Our lab's research combines climate information from the Last Glacial Maximum to the Last Millennium with the present to improve predictions of future climate. Our work focuses on strategies for combining data from general circulation models, stable water isotope ratios, and high-resolution paleoclimate observations such as ice cores, tree rings, and corals. We use this information to constrain modes of natural climate variability, like the El Nino-Southern Oscillation and the Asian Summer Monsoon.
Isotope-enabled climate models facilitate the inter-comparison of climate proxies with GCM output by simulating stable water isotopes in the hydrological cycle (e.g. δD, δ18O).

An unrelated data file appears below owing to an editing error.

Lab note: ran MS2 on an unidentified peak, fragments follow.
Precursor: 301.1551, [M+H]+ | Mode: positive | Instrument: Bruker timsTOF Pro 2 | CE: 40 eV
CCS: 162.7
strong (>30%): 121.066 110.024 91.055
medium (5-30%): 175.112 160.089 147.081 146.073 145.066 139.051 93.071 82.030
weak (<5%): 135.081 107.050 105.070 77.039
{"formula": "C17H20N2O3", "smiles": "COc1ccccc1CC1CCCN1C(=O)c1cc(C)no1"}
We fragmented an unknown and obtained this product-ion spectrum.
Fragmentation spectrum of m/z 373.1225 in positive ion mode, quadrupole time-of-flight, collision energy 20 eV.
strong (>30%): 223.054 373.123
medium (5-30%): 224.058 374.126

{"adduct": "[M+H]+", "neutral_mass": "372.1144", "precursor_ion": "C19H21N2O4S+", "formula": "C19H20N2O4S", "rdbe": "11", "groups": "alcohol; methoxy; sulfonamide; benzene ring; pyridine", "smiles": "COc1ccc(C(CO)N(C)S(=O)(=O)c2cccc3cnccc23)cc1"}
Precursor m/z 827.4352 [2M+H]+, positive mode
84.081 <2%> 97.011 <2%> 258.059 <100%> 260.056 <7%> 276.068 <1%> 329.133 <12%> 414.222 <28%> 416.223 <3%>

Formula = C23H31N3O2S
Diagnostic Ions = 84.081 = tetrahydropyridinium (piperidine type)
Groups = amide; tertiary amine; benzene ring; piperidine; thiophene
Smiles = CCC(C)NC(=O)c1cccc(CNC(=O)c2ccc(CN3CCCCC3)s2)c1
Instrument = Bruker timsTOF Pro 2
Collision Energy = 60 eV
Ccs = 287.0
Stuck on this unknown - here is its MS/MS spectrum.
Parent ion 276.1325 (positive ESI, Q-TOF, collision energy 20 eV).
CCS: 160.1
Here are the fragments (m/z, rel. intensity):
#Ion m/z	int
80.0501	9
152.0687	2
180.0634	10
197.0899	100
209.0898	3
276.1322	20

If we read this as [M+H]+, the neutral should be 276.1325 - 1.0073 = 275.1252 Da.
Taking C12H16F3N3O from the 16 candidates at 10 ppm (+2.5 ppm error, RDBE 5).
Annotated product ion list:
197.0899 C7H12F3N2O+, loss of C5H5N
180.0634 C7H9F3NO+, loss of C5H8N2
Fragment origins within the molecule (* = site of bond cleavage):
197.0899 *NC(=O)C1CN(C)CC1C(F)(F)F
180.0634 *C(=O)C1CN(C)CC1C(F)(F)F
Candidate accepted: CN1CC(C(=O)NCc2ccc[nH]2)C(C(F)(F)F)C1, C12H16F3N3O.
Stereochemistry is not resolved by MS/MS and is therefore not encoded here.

Proxy System Models use a tiered modeling approach, capturing the essential aspects of the physical, biological, and geochemical ways in which proxy archives record climate changes. Proxy system models can be used to link climate model simulations with paleoclimate reconstructions, maximizing the usefulness of both for characterizing climate changes through time.
Coupling paleoclimate data from the Last Millennium with GCM simulations yields enhanced estimates of The El Nino-Southern Oscillation's rainfall impacts in the United States.